Washington, July 30, 2012 — With
the Cybersecurity Act of 2012 being debated on the Senate floor today, CNAS
experts comment on the threat of cyber security and the impact of this critical
issue on U.S. national security. Read their commentary here.
CNAS experts Dr. Kristin Lord and Travis Sharp also edited the 2011 CNAS report America's Cyber Future: Security and Prosperity in the Information Age. This two-volume report features chapters on cyber security strategy, policy, and technology by some of the world's leading experts on international relations, national security, and information technology in order to help U.S. policymakers address the growing danger of cyber insecurity.
Bob Butler , CNAS Non-Resident Senior Fellow and former Deputy Assistant Secretary of Defense for Cyber Policy
"The proposed legislation addresses the need for greater protection in light of rapidly advancing technology and threats in cyberspace, especially in the areas of enhanced information sharing between the private and public sector and greater shared critical infrastructure protection. First, the legislation encourages voluntary sharing of threat information between businesses and government. As seen in the recent Defense Industrial Base cyber pilot conducted jointly by the Department of Defense and the Department of Homeland Security last year, this type of information sharing can offer greater value for both commercial concerns and the government, which are exposed to the same threats. Trust and speed of action are keys to success. Secondly, the new legislation proposes action for greater protection of America's critical infrastructure - such as industrial control, transportation and financial systems - without imposing new regulatory requirements. Foundational to this measure's success and optimizing infrastructure protection is the alignment of private and public sector incentives in implementation. Both the information sharing and critical infrastructure protection measures are key steps in the right direction to strengthen American government and business against a growing cyber threat to American livelihood."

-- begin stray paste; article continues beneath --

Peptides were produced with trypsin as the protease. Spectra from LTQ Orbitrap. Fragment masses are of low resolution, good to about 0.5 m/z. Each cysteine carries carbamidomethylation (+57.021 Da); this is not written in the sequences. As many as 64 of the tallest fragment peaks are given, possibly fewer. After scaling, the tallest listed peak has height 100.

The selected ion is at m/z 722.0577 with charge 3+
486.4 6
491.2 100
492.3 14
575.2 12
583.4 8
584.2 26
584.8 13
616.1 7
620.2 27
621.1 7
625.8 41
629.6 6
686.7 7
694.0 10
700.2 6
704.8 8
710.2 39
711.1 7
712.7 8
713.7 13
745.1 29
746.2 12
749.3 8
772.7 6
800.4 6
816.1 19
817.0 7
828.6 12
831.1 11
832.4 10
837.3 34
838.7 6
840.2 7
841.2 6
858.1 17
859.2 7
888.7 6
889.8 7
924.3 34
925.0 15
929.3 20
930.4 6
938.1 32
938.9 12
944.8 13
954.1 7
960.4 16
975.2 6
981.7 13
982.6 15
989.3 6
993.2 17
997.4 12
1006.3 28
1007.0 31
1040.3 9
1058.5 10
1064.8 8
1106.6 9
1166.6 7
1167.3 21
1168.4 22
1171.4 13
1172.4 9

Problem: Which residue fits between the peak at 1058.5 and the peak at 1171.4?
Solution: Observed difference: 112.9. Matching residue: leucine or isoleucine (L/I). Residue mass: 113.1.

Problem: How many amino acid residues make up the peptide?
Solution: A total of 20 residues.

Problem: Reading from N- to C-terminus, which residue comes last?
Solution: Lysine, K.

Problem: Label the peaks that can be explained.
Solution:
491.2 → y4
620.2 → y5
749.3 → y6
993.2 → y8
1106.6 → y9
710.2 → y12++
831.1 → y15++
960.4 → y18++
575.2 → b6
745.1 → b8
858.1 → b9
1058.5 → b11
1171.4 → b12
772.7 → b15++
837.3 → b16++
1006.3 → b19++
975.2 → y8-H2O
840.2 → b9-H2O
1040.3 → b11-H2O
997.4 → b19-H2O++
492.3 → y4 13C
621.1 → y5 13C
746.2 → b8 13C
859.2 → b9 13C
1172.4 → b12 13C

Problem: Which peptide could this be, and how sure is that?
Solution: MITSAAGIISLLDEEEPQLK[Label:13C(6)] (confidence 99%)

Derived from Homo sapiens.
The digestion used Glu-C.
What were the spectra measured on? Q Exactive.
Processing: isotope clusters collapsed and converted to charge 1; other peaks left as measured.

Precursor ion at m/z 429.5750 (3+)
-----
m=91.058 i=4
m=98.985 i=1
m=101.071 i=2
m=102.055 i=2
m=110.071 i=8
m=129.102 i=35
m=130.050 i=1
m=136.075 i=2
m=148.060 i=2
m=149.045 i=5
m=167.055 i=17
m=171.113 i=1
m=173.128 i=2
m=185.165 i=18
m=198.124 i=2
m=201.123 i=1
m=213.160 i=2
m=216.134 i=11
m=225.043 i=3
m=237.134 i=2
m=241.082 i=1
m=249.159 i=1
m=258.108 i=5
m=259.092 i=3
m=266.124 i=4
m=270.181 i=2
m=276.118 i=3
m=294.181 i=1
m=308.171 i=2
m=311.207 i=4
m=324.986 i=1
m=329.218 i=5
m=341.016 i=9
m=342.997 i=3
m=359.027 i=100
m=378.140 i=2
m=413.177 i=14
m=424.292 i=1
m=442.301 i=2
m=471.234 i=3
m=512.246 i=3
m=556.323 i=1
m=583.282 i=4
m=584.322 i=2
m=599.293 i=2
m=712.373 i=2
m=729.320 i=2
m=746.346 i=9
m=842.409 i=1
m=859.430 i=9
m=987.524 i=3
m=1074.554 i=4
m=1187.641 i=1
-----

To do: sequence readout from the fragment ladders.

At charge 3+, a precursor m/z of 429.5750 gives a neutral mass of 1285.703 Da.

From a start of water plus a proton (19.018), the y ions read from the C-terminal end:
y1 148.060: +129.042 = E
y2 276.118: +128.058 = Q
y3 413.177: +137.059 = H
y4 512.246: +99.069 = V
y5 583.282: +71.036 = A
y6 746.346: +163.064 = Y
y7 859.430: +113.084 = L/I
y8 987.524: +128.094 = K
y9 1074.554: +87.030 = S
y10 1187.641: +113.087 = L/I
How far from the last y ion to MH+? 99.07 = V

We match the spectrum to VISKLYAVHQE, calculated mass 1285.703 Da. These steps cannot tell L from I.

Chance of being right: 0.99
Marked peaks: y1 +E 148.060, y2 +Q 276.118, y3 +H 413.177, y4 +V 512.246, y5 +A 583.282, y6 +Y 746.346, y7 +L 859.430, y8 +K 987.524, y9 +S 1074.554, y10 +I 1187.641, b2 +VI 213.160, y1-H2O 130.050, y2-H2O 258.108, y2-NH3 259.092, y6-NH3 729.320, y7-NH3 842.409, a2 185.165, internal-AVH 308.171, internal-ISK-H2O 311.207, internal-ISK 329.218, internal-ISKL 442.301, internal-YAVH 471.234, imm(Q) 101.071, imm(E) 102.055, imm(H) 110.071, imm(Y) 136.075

Dr. Kristin Lord, CNAS Executive Vice President and Director of Studies
"America's critical infrastructure and intellectual property need greater protection from cyber threats, whether those threats emanate from criminals, foreign governments or hackers with nefarious motives. The cyber security legislation currently under debate on Capitol Hill will not eliminate these threats, but it is a useful step in the right direction. If signed into law, the legislation would make it easier for companies and the U.S. government to share information about cyber threats on a voluntary basis and for the government to exercise modest oversight over the cyber security of critical infrastructure that undergirds America's entire economy. Far from the heavy-handed regulation its critics claim, the legislation is a sensible and bipartisan effort to address a problem of national importance."
Travis Sharp, CNAS Fellow
"Passing a cyber security bill is an important test of Congress's ability to play a constructive role in U.S. national security policy. With this bill, Congress has the chance to help defend the United States against one of the most serious threats facing the nation. Failing to pass a bill will perpetuate the decades-long erosion of Congress's influence over U.S. national security policy. Failing to pass a bill also may expose lawmakers to severe criticism should a major cyber incident occur that could have been prevented if Congress had acted."
The Center for a New American Security (CNAS) is an independent and nonpartisan research institution that develops strong, pragmatic and principled national security and defense policies. CNAS leads efforts to help inform and prepare the national security leaders of today and tomorrow.